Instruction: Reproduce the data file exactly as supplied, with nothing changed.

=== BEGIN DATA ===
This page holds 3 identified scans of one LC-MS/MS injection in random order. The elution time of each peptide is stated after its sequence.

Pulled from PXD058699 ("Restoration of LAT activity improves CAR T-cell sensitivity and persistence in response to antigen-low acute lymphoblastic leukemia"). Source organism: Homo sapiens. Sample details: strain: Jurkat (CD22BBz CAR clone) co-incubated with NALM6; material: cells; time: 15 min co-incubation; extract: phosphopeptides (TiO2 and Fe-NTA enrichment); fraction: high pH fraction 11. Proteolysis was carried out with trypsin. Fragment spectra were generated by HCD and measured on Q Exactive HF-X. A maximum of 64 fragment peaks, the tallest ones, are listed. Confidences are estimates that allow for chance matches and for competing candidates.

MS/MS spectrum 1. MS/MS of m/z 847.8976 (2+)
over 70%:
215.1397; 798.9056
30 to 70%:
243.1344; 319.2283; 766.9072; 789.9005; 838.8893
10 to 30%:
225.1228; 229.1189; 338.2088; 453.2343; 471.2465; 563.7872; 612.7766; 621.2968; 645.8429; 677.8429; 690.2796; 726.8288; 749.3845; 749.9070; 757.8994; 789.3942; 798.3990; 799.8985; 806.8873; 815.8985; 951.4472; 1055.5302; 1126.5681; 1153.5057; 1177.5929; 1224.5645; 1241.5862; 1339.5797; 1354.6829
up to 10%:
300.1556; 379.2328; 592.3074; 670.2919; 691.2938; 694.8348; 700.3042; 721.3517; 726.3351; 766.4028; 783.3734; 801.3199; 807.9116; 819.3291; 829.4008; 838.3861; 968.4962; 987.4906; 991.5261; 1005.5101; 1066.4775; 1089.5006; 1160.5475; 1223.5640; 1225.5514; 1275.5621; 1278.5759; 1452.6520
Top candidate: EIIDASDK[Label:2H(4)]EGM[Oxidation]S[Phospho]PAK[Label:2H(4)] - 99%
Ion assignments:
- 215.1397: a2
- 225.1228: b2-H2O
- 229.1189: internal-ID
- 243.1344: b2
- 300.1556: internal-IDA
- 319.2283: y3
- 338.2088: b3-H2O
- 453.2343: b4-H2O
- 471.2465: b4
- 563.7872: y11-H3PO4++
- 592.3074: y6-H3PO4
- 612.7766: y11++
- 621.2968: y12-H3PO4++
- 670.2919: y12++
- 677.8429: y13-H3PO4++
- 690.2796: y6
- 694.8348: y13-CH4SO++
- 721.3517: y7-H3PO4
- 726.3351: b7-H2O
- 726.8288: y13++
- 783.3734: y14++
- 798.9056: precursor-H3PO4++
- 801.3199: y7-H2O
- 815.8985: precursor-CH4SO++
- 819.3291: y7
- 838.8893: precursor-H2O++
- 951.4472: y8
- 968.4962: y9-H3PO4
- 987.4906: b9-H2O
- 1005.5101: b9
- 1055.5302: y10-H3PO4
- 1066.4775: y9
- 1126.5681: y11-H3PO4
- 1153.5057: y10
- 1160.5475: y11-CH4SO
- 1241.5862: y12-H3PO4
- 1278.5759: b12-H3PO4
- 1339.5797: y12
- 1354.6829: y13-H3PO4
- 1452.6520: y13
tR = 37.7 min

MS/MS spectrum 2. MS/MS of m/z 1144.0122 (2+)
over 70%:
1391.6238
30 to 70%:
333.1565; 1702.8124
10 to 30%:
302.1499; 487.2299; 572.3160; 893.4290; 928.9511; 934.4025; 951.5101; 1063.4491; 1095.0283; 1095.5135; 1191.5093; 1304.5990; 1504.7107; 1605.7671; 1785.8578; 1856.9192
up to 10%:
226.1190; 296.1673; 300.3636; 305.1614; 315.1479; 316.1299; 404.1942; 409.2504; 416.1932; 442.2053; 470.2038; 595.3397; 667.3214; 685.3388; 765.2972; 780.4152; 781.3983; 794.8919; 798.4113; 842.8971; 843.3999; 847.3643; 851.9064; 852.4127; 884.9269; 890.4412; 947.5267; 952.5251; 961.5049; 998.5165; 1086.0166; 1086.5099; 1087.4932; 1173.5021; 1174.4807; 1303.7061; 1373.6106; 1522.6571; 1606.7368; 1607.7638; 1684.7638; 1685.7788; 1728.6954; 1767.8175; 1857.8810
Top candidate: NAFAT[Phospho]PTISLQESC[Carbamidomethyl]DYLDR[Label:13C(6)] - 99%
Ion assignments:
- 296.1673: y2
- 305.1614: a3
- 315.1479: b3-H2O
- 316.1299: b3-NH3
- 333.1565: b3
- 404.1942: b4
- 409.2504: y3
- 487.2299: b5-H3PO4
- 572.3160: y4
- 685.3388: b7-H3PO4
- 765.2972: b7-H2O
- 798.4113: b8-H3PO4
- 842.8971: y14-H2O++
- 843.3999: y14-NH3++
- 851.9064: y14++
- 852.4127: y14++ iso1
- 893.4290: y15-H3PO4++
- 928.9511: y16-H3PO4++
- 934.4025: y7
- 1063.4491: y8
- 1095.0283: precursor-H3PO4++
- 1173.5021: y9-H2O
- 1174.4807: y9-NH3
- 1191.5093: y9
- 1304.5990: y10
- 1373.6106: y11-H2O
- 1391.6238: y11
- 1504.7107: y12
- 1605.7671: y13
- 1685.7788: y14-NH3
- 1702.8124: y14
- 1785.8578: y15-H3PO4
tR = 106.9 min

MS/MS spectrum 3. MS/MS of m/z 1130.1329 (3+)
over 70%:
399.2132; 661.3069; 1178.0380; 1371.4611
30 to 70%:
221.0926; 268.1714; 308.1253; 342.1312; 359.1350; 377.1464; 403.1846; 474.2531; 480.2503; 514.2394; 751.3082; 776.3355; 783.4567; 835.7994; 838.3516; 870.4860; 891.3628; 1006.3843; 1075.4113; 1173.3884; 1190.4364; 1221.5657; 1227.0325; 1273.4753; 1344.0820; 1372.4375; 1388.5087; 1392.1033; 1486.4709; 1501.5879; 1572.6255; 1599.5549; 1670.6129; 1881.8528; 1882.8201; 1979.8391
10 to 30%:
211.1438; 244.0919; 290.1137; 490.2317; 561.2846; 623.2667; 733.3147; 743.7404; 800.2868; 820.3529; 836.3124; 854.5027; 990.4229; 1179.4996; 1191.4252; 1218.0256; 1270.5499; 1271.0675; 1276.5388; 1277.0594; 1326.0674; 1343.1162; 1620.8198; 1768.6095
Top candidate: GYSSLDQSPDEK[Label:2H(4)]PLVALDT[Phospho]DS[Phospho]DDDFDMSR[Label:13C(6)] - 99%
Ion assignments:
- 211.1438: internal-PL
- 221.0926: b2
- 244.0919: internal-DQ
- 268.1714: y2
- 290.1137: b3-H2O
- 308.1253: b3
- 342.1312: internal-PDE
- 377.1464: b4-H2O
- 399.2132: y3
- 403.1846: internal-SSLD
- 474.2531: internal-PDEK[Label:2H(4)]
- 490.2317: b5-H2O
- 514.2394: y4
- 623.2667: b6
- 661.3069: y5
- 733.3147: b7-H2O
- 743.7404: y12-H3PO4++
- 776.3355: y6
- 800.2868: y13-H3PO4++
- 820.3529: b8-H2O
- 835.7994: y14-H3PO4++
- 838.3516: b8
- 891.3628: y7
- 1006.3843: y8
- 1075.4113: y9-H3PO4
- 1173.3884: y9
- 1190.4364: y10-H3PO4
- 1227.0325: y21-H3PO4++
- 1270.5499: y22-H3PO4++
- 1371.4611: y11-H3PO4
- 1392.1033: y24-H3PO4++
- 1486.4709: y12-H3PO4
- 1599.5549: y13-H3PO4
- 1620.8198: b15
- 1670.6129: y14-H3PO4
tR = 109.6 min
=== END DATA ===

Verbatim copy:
This page holds 3 identified scans of one LC-MS/MS injection in random order. The elution time of each peptide is stated after its sequence.

Pulled from PXD058699 ("Restoration of LAT activity improves CAR T-cell sensitivity and persistence in response to antigen-low acute lymphoblastic leukemia"). Source organism: Homo sapiens. Sample details: strain: Jurkat (CD22BBz CAR clone) co-incubated with NALM6; material: cells; time: 15 min co-incubation; extract: phosphopeptides (TiO2 and Fe-NTA enrichment); fraction: high pH fraction 11. Proteolysis was carried out with trypsin. Fragment spectra were generated by HCD and measured on Q Exactive HF-X. A maximum of 64 fragment peaks, the tallest ones, are listed. Confidences are estimates that allow for chance matches and for competing candidates.

MS/MS spectrum 1. MS/MS of m/z 847.8976 (2+)
over 70%:
215.1397; 798.9056
30 to 70%:
243.1344; 319.2283; 766.9072; 789.9005; 838.8893
10 to 30%:
225.1228; 229.1189; 338.2088; 453.2343; 471.2465; 563.7872; 612.7766; 621.2968; 645.8429; 677.8429; 690.2796; 726.8288; 749.3845; 749.9070; 757.8994; 789.3942; 798.3990; 799.8985; 806.8873; 815.8985; 951.4472; 1055.5302; 1126.5681; 1153.5057; 1177.5929; 1224.5645; 1241.5862; 1339.5797; 1354.6829
up to 10%:
300.1556; 379.2328; 592.3074; 670.2919; 691.2938; 694.8348; 700.3042; 721.3517; 726.3351; 766.4028; 783.3734; 801.3199; 807.9116; 819.3291; 829.4008; 838.3861; 968.4962; 987.4906; 991.5261; 1005.5101; 1066.4775; 1089.5006; 1160.5475; 1223.5640; 1225.5514; 1275.5621; 1278.5759; 1452.6520
Top candidate: EIIDASDK[Label:2H(4)]EGM[Oxidation]S[Phospho]PAK[Label:2H(4)] - 99%
Ion assignments:
- 215.1397: a2
- 225.1228: b2-H2O
- 229.1189: internal-ID
- 243.1344: b2
- 300.1556: internal-IDA
- 319.2283: y3
- 338.2088: b3-H2O
- 453.2343: b4-H2O
- 471.2465: b4
- 563.7872: y11-H3PO4++
- 592.3074: y6-H3PO4
- 612.7766: y11++
- 621.2968: y12-H3PO4++
- 670.2919: y12++
- 677.8429: y13-H3PO4++
- 690.2796: y6
- 694.8348: y13-CH4SO++
- 721.3517: y7-H3PO4
- 726.3351: b7-H2O
- 726.8288: y13++
- 783.3734: y14++
- 798.9056: precursor-H3PO4++
- 801.3199: y7-H2O
- 815.8985: precursor-CH4SO++
- 819.3291: y7
- 838.8893: precursor-H2O++
- 951.4472: y8
- 968.4962: y9-H3PO4
- 987.4906: b9-H2O
- 1005.5101: b9
- 1055.5302: y10-H3PO4
- 1066.4775: y9
- 1126.5681: y11-H3PO4
- 1153.5057: y10
- 1160.5475: y11-CH4SO
- 1241.5862: y12-H3PO4
- 1278.5759: b12-H3PO4
- 1339.5797: y12
- 1354.6829: y13-H3PO4
- 1452.6520: y13
tR = 37.7 min

MS/MS spectrum 2. MS/MS of m/z 1144.0122 (2+)
over 70%:
1391.6238
30 to 70%:
333.1565; 1702.8124
10 to 30%:
302.1499; 487.2299; 572.3160; 893.4290; 928.9511; 934.4025; 951.5101; 1063.4491; 1095.0283; 1095.5135; 1191.5093; 1304.5990; 1504.7107; 1605.7671; 1785.8578; 1856.9192
up to 10%:
226.1190; 296.1673; 300.3636; 305.1614; 315.1479; 316.1299; 404.1942; 409.2504; 416.1932; 442.2053; 470.2038; 595.3397; 667.3214; 685.3388; 765.2972; 780.4152; 781.3983; 794.8919; 798.4113; 842.8971; 843.3999; 847.3643; 851.9064; 852.4127; 884.9269; 890.4412; 947.5267; 952.5251; 961.5049; 998.5165; 1086.0166; 1086.5099; 1087.4932; 1173.5021; 1174.4807; 1303.7061; 1373.6106; 1522.6571; 1606.7368; 1607.7638; 1684.7638; 1685.7788; 1728.6954; 1767.8175; 1857.8810
Top candidate: NAFAT[Phospho]PTISLQESC[Carbamidomethyl]DYLDR[Label:13C(6)] - 99%
Ion assignments:
- 296.1673: y2
- 305.1614: a3
- 315.1479: b3-H2O
- 316.1299: b3-NH3
- 333.1565: b3
- 404.1942: b4
- 409.2504: y3
- 487.2299: b5-H3PO4
- 572.3160: y4
- 685.3388: b7-H3PO4
- 765.2972: b7-H2O
- 798.4113: b8-H3PO4
- 842.8971: y14-H2O++
- 843.3999: y14-NH3++
- 851.9064: y14++
- 852.4127: y14++ iso1
- 893.4290: y15-H3PO4++
- 928.9511: y16-H3PO4++
- 934.4025: y7
- 1063.4491: y8
- 1095.0283: precursor-H3PO4++
- 1173.5021: y9-H2O
- 1174.4807: y9-NH3
- 1191.5093: y9
- 1304.5990: y10
- 1373.6106: y11-H2O
- 1391.6238: y11
- 1504.7107: y12
- 1605.7671: y13
- 1685.7788: y14-NH3
- 1702.8124: y14
- 1785.8578: y15-H3PO4
tR = 106.9 min

MS/MS spectrum 3. MS/MS of m/z 1130.1329 (3+)
over 70%:
399.2132; 661.3069; 1178.0380; 1371.4611
30 to 70%:
221.0926; 268.1714; 308.1253; 342.1312; 359.1350; 377.1464; 403.1846; 474.2531; 480.2503; 514.2394; 751.3082; 776.3355; 783.4567; 835.7994; 838.3516; 870.4860; 891.3628; 1006.3843; 1075.4113; 1173.3884; 1190.4364; 1221.5657; 1227.0325; 1273.4753; 1344.0820; 1372.4375; 1388.5087; 1392.1033; 1486.4709; 1501.5879; 1572.6255; 1599.5549; 1670.6129; 1881.8528; 1882.8201; 1979.8391
10 to 30%:
211.1438; 244.0919; 290.1137; 490.2317; 561.2846; 623.2667; 733.3147; 743.7404; 800.2868; 820.3529; 836.3124; 854.5027; 990.4229; 1179.4996; 1191.4252; 1218.0256; 1270.5499; 1271.0675; 1276.5388; 1277.0594; 1326.0674; 1343.1162; 1620.8198; 1768.6095
Top candidate: GYSSLDQSPDEK[Label:2H(4)]PLVALDT[Phospho]DS[Phospho]DDDFDMSR[Label:13C(6)] - 99%
Ion assignments:
- 211.1438: internal-PL
- 221.0926: b2
- 244.0919: internal-DQ
- 268.1714: y2
- 290.1137: b3-H2O
- 308.1253: b3
- 342.1312: internal-PDE
- 377.1464: b4-H2O
- 399.2132: y3
- 403.1846: internal-SSLD
- 474.2531: internal-PDEK[Label:2H(4)]
- 490.2317: b5-H2O
- 514.2394: y4
- 623.2667: b6
- 661.3069: y5
- 733.3147: b7-H2O
- 743.7404: y12-H3PO4++
- 776.3355: y6
- 800.2868: y13-H3PO4++
- 820.3529: b8-H2O
- 835.7994: y14-H3PO4++
- 838.3516: b8
- 891.3628: y7
- 1006.3843: y8
- 1075.4113: y9-H3PO4
- 1173.3884: y9
- 1190.4364: y10-H3PO4
- 1227.0325: y21-H3PO4++
- 1270.5499: y22-H3PO4++
- 1371.4611: y11-H3PO4
- 1392.1033: y24-H3PO4++
- 1486.4709: y12-H3PO4
- 1599.5549: y13-H3PO4
- 1620.8198: b15
- 1670.6129: y14-H3PO4
tR = 109.6 min